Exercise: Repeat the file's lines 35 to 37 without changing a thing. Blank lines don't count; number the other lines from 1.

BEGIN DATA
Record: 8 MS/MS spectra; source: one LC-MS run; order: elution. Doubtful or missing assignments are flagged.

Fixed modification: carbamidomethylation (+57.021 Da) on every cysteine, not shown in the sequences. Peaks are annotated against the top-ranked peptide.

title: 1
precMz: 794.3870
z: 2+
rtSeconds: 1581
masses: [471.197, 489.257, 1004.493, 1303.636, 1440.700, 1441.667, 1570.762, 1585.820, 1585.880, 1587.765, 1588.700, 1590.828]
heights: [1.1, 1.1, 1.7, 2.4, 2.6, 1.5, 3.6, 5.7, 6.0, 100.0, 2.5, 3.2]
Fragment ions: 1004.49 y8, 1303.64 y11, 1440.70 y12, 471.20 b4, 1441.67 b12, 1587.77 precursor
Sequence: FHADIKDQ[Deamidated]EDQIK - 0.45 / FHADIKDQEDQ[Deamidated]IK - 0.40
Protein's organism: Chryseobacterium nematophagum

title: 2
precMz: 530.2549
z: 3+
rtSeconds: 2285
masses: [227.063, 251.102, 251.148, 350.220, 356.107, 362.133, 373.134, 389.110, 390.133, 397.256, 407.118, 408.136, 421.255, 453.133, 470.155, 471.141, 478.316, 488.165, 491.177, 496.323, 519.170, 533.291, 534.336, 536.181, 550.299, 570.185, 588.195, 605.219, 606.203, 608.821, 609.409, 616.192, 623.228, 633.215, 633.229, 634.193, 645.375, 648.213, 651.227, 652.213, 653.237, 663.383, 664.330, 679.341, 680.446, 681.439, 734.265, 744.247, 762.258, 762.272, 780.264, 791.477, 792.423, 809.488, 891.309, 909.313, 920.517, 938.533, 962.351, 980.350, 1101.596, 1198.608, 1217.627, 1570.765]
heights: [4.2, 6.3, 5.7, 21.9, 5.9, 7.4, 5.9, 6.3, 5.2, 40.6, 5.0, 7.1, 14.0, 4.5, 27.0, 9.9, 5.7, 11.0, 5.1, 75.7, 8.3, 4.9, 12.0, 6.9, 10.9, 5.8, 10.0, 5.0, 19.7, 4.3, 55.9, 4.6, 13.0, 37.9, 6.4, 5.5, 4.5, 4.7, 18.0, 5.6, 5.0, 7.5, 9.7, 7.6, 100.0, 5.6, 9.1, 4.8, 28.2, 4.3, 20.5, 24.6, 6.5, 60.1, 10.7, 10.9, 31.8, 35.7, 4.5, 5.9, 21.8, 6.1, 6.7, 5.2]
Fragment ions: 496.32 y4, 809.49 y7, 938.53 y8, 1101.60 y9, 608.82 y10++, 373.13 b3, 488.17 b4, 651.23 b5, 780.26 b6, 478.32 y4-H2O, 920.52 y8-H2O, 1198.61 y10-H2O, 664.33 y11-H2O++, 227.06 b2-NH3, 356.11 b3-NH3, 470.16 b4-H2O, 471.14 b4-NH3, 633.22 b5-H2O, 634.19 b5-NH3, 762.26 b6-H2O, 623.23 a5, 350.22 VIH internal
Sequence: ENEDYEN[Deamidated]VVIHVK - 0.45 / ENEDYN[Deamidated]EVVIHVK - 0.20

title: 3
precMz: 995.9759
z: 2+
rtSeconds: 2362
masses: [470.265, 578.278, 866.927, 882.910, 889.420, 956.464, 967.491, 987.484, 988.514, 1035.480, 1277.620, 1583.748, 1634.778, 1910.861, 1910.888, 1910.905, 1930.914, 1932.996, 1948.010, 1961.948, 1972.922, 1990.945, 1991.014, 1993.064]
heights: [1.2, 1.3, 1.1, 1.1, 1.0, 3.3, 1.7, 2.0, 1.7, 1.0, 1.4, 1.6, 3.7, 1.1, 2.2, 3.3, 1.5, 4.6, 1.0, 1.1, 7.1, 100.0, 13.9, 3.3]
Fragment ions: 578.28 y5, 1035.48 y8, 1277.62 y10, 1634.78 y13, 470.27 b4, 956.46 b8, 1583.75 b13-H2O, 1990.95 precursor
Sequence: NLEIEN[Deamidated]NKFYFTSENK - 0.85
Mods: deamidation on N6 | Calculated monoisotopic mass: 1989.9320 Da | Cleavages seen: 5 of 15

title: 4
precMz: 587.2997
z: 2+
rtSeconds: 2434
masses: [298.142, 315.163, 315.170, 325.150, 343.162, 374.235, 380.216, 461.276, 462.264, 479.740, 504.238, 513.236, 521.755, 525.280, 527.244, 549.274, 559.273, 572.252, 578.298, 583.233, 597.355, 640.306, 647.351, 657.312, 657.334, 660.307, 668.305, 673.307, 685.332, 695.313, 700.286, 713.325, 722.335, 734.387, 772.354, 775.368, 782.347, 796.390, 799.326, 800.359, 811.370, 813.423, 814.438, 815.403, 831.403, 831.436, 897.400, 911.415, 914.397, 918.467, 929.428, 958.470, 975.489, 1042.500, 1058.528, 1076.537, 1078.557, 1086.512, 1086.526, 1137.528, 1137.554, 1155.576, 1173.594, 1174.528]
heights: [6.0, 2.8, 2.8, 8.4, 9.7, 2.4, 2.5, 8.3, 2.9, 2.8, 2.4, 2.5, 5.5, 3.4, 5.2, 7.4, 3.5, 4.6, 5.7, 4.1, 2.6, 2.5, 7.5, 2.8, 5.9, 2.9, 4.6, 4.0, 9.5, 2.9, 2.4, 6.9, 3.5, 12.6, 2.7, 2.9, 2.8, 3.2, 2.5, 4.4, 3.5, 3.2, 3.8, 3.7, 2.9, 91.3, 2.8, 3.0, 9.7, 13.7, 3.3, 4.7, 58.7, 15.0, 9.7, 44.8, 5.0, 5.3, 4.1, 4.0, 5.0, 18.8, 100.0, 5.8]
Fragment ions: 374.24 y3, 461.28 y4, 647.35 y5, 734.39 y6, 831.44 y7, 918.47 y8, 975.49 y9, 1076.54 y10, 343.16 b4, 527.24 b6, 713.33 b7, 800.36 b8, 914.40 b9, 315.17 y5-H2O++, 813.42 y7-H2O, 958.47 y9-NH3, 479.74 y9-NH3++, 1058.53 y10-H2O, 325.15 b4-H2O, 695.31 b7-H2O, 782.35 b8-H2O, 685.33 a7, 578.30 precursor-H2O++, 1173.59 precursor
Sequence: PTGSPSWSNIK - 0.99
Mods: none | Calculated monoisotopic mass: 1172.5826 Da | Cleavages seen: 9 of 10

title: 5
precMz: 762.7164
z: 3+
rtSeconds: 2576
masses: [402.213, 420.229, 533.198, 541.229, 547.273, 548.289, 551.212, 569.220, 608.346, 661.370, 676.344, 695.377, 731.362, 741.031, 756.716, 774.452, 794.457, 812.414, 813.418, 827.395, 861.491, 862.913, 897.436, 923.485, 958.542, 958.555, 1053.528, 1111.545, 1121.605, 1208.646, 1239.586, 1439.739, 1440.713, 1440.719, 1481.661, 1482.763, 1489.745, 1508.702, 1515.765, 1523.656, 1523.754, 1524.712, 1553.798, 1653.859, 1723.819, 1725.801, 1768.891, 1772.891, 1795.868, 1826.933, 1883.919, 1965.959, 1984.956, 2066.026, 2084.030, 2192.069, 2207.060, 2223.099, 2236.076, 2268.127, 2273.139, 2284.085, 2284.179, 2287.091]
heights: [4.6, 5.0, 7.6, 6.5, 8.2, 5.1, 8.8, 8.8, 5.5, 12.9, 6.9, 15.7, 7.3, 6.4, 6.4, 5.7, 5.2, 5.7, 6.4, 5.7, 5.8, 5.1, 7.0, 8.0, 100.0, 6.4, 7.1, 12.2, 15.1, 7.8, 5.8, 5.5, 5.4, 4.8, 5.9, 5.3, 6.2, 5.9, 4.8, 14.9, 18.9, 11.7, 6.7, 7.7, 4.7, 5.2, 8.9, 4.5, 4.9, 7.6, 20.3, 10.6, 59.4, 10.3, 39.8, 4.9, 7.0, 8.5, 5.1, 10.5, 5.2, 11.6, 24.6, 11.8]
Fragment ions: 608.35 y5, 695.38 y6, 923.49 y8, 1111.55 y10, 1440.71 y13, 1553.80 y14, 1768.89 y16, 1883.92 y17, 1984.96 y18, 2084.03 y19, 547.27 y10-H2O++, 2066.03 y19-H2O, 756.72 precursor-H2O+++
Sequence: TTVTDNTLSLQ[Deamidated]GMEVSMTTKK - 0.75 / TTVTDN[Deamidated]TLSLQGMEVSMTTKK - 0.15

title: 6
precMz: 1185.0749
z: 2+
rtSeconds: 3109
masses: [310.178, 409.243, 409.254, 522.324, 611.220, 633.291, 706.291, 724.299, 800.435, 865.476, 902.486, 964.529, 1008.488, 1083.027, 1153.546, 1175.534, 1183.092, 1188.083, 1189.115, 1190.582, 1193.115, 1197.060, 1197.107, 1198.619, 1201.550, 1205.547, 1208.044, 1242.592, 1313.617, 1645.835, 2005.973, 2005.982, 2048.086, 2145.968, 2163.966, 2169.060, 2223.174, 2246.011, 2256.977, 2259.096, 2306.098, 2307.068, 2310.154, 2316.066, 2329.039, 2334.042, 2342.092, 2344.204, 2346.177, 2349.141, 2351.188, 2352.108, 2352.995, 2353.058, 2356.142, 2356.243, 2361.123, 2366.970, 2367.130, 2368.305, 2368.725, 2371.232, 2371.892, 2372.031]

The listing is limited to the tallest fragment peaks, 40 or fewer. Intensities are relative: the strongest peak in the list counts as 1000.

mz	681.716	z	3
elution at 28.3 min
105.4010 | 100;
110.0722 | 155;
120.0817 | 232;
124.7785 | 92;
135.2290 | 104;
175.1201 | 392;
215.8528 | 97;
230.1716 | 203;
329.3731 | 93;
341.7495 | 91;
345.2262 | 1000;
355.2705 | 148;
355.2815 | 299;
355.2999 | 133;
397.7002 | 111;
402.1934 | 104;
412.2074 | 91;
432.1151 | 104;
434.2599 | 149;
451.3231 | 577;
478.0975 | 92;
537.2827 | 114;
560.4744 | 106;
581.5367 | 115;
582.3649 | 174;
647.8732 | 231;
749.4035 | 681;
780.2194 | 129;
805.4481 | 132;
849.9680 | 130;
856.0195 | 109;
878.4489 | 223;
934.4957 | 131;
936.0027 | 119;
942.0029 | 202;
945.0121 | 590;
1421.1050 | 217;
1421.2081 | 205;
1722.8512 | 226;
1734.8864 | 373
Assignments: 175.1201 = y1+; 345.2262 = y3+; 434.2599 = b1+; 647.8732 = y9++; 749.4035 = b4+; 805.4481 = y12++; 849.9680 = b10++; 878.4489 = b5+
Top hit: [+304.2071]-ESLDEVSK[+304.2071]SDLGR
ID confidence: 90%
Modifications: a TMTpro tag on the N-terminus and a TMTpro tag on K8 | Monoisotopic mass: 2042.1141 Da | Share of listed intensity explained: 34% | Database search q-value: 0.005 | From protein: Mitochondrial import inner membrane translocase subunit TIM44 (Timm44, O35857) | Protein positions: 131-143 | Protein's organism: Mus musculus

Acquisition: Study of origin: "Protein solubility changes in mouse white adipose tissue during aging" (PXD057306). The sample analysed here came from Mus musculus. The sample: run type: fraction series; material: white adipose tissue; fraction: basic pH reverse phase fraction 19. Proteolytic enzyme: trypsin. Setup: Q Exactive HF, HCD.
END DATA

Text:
Fragment ions: 374.24 y3, 461.28 y4, 647.35 y5, 734.39 y6, 831.44 y7, 918.47 y8, 975.49 y9, 1076.54 y10, 343.16 b4, 527.24 b6, 713.33 b7, 800.36 b8, 914.40 b9, 315.17 y5-H2O++, 813.42 y7-H2O, 958.47 y9-NH3, 479.74 y9-NH3++, 1058.53 y10-H2O, 325.15 b4-H2O, 695.31 b7-H2O, 782.35 b8-H2O, 685.33 a7, 578.30 precursor-H2O++, 1173.59 precursor
Sequence: PTGSPSWSNIK - 0.99
Mods: none | Calculated monoisotopic mass: 1172.5826 Da | Cleavages seen: 9 of 10